We trace the history of Frank Moore’s To Die For – the last painting commissioned by Gianni Versace
In 1997, American artist Frank Moore was putting the finishing touches to a painting that an admirer – and keen collector – of his work had commissioned him to create. The painting, entitled To Die For, depicts a pale grey marble floor, a smashed Gucci cologne bottle, a Polaroid photograph and, in the centre of it all, as the painting’s focal point, a portrait of Kate Moss.
This is not Moss as we’ve seen her before, however. Lying on the floor at the end of a trail of blood that has been smeared across the cool tiles, Moss’s severed head has been sliced from her body and snakes grow from her scalp, as part of a neo-surrealist take on the Ancient Greek monster, Medusa.
To the right-hand corner of the painting is a piece of paper, lying at the bottom of a set of stairs, that also bears an image of the Gorgon, this time as part of a letterhead. The letter was a late addition to To Die For, and one that had not been meticulously planned before Moore began work on it – an aspect of his practice that he was renowned for.
Scrunched up and seemingly discarded in a hurry, the letter is an oil-painted depiction of a fax Moore received that brought the news that Gianni Versace, the revered Italian designer who had commissioned the piece, had been shot and killed outside of his Miami home, on the 19th July, 1997.
LIKE VERSACE'S COLLECTIONS, FRANK MOORE'S WORKS COMBINED HIGH AND POP CULTURE
Though Versace’s instructions surrounding the commission were indirect, as the designer allowed Moore to express himself freely, his influence on it is immediately evident. In much the same way as his collections do, the surreal, slightly unnerving portrait strikes a balance between the ostentatious and the understated, and high and pop culture. The inclusion of Moss – one of the Italian designer’s favourite models, with whom he shared a close relationship – treads a similar line; her cool gaze and stark beauty offset by the chaos that surrounds her.
When placed in the context of Moore’s oil painting, in which the classical meets the contemporary, the result is a history all of its own. Moss binds To Die For to fashion, to the era and, simultaneously, to the past, as the model is transformed into iconography that has long been depicted by countless artists; Medusa, the house of Versace’s iconic logo.
VERSACE AND MOORE'S RELATIONSHIP WAS BASED ON A DESIRE TO EXPLORE – AND BLUR – THE LINE BETWEEN FINE ART AND FASHION
To Die For was the latest in a series of works that Versace had commissioned Moore to create, after he and and the artist were introduced by legendary arts and fashion writer – and Interview editor – Ingrid Sischy.
Though Moore was better known for his work around the themes of environmental pollution, DNA manipulation, human engineering and the medical establishment (a founding member of Visual Aids, a collective of artists and AIDS activists, Moore was instrumental in the creation of the Red Ribbon project in 1990), the iconic designer and the artist formed a friendship based in part on a shared desire to explore the relationship between fine art and fashion, and how the two were synonymous with one another – despite conflicting opinions to the contrary.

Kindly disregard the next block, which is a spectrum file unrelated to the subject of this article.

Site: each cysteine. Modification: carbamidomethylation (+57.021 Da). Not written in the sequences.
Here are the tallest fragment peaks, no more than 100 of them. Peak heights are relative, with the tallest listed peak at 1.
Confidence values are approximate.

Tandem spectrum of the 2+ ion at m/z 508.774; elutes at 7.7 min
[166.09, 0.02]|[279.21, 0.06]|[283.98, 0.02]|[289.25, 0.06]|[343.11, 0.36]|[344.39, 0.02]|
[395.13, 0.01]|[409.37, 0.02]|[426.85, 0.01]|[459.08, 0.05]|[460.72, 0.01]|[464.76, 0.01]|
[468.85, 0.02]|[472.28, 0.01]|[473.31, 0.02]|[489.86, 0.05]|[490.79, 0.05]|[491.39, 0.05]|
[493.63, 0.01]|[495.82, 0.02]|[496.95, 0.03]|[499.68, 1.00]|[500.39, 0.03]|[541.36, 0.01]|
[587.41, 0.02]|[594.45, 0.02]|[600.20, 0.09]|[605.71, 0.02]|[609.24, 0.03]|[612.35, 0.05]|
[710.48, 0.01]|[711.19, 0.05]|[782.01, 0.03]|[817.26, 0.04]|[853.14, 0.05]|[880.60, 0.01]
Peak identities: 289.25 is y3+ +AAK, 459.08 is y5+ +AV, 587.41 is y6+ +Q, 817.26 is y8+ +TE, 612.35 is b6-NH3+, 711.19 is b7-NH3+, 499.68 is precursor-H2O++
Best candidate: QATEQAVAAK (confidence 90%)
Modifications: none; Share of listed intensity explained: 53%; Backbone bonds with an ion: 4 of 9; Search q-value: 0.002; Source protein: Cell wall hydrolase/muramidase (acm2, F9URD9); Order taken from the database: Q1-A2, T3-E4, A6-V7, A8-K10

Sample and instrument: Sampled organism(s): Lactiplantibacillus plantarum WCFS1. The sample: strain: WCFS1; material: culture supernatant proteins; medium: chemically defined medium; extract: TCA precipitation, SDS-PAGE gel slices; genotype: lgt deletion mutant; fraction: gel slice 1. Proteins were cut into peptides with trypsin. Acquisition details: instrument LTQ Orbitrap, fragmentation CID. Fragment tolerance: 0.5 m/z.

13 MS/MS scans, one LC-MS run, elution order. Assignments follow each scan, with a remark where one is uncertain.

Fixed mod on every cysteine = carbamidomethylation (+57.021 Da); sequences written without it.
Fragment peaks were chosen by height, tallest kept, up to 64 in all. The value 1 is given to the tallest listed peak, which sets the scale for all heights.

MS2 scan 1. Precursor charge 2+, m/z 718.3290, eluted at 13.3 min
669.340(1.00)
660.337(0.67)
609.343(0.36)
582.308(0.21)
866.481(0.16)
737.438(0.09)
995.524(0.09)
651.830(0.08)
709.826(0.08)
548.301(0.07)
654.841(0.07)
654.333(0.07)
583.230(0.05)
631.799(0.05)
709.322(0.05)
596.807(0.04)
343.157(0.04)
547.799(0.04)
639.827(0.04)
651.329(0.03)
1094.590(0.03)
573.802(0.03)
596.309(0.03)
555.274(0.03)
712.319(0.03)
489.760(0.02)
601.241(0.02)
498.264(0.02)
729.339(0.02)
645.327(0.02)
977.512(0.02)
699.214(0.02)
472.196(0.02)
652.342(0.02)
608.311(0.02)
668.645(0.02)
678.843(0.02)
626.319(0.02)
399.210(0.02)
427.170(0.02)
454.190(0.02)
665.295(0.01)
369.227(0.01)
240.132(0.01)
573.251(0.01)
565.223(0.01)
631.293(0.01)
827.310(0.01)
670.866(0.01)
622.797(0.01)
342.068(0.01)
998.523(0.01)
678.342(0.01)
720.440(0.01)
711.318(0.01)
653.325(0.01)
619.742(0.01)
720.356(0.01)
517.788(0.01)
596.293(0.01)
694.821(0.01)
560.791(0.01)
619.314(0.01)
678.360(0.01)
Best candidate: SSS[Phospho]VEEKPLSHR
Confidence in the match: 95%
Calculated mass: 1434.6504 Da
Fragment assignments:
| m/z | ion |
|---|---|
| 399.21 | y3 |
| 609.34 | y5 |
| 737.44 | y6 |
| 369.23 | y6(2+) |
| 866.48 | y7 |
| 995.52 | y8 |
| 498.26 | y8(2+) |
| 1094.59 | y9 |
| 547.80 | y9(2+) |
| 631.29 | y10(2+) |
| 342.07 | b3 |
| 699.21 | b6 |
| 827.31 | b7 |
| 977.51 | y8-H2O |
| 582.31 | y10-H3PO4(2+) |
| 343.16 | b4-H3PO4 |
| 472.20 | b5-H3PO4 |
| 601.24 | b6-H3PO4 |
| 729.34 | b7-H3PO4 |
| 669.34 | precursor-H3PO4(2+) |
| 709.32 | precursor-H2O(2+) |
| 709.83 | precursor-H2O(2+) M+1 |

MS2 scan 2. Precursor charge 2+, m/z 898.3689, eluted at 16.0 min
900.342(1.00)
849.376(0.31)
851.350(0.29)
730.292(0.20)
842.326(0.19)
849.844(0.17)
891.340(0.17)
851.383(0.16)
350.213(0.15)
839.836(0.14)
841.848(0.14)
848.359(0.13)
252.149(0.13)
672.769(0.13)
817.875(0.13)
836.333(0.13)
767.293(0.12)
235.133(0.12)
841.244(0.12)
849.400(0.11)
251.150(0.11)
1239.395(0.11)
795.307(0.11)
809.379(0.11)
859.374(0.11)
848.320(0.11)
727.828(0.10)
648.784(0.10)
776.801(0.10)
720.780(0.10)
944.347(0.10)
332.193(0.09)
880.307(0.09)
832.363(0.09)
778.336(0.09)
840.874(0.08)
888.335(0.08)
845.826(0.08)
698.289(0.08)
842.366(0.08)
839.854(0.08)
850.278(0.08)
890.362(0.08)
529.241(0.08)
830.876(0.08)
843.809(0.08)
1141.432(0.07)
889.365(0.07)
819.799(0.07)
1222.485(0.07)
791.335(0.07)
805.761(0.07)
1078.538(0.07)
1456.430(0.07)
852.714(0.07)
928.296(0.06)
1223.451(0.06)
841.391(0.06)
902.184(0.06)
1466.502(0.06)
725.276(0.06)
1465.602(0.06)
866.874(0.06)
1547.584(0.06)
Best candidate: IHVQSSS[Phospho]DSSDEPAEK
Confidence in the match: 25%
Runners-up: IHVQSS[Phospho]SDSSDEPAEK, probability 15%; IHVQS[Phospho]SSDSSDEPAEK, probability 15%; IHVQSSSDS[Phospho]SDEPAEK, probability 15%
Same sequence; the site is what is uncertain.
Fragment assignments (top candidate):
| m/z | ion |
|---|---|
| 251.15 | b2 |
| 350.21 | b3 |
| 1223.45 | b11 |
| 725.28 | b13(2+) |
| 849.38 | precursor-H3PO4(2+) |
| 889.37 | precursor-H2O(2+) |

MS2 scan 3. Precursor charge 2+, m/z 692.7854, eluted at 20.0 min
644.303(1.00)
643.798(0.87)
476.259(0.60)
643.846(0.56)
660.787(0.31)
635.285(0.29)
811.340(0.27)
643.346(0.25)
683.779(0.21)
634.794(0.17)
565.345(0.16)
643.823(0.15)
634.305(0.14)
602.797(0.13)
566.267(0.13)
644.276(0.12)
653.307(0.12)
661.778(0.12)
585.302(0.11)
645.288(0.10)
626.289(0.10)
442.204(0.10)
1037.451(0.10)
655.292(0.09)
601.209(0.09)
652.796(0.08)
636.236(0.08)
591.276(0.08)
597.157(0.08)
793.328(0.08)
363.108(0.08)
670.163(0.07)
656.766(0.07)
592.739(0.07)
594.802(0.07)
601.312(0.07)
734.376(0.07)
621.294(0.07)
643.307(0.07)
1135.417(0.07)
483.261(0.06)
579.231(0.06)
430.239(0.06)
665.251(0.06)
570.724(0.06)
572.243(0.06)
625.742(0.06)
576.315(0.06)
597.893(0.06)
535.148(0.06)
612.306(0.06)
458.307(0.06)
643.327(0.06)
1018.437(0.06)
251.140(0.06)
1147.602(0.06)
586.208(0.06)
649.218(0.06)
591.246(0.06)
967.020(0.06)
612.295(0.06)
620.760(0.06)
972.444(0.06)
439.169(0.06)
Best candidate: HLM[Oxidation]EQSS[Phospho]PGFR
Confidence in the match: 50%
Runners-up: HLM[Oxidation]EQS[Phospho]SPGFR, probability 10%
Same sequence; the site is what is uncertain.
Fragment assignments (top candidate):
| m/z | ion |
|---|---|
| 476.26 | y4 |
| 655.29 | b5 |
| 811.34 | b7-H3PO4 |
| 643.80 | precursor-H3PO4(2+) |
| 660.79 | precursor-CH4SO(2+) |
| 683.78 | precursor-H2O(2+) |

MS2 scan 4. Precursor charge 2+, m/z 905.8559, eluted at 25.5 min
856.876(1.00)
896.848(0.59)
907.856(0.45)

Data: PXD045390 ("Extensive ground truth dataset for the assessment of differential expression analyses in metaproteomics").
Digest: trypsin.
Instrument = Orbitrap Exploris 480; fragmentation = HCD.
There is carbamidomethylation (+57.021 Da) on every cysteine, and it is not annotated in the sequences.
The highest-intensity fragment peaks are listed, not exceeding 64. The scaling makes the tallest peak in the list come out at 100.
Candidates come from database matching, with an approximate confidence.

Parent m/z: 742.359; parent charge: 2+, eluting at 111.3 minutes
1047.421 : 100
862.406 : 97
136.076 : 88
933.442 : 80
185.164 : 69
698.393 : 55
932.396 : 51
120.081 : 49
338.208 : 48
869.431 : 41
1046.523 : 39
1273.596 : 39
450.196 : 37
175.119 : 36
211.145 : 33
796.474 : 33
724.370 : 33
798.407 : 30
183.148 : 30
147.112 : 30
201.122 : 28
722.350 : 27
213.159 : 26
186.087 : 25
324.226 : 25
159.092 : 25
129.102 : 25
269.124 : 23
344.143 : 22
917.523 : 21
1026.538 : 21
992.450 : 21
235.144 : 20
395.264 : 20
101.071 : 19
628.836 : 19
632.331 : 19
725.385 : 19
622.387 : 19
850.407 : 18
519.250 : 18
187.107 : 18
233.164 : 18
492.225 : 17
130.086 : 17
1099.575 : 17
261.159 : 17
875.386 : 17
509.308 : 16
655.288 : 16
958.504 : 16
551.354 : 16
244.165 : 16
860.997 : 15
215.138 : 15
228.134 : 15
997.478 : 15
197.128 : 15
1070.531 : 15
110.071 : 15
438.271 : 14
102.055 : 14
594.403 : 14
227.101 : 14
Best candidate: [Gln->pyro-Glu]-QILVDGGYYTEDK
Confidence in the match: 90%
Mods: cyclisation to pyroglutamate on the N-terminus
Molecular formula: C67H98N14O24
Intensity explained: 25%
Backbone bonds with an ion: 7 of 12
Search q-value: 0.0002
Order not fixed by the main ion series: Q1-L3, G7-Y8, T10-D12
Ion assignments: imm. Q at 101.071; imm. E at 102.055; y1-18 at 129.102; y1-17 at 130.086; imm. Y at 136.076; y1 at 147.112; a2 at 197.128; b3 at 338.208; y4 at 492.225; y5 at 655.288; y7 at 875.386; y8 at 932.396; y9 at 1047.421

Versace was struck by the way he saw his own practice in Moore’s work. Bold and brilliantly coloured, the artist’s body of work demonstrated an intense focus. Each piece was the result of weeks, months and sometimes even years of in-depth research and composition planning that was then translated into intricate oil-painted dreamscapes, heavy-laden with symbolism – an approach that saw him labelled a ‘visual essayist’.
Moore’s attention to detail was so intent, even the frames his works were encased in were extensions of the paintings themselves. To Die For was held within a bevelled mirror frame, in reference to Perseus’s shield and his eventual defeat of Medusa, with the viewer catching glimpses of the Grecian monster’s grisly fate and, in turn, their own mortality as they looked upon the piece.
VERSACE'S ART COLLECTION COMPRISED RARE AND DIVERSE WORKS BY PICASSO, LÉGER, AND MOORE
It was this enigmatic symbolism and nuance that seemingly appealed to Versace, as the designer collected a large number of the artist’s works throughout the 90s. Pieces including Moore’s monumental 1995 work Cow sat alongside intimate pencil sketches by Pablo Picasso, and cubist portraits by Fernand Léger, as part of a personal collection that was as diverse and dynamic as the designer himself.
As well as existing works, the designer commissioned several of the artists he admired to create pieces for him, with Moore amongst them. “Gianni loved to see himself depicted in the art he commissioned,” says David Leiber, ex-director of New York’s Sperone Westwater Gallery and trustee of Frank Moore’s Gesso Foundation. “He liked the idea of fashion being synonymous with art and a number of commissions featured his portrait, some in a surreal, symbolic way and others in a more straightforward fashion,” Leiber concludes.
VERSACE NEVER LIVED TO SEE TO DIE FOR; HE WAS TRAGICALLY KILLED BEFORE ITS COMPLETION
Gianni Versace never saw To Die For, as he was tragically killed before Moore had finished the piece. Allowing the designer’s devastated family time to process and grieve, the artist held back from informing them of the artwork’s completion, and used the time to add the fax to its final composition (“perhaps his own way of processing the grief” says David Leiber).
Last shown publicly in 2012 as part of Toxic Beauty, a retrospective celebrating the work of Frank Moore (who died from AIDS-related complications in 2002) at New York’s Grey Gallery, To Die For now forms part of a collection owned by a private buyer – we hope one with as deep an appreciation for his work as Versace himself had.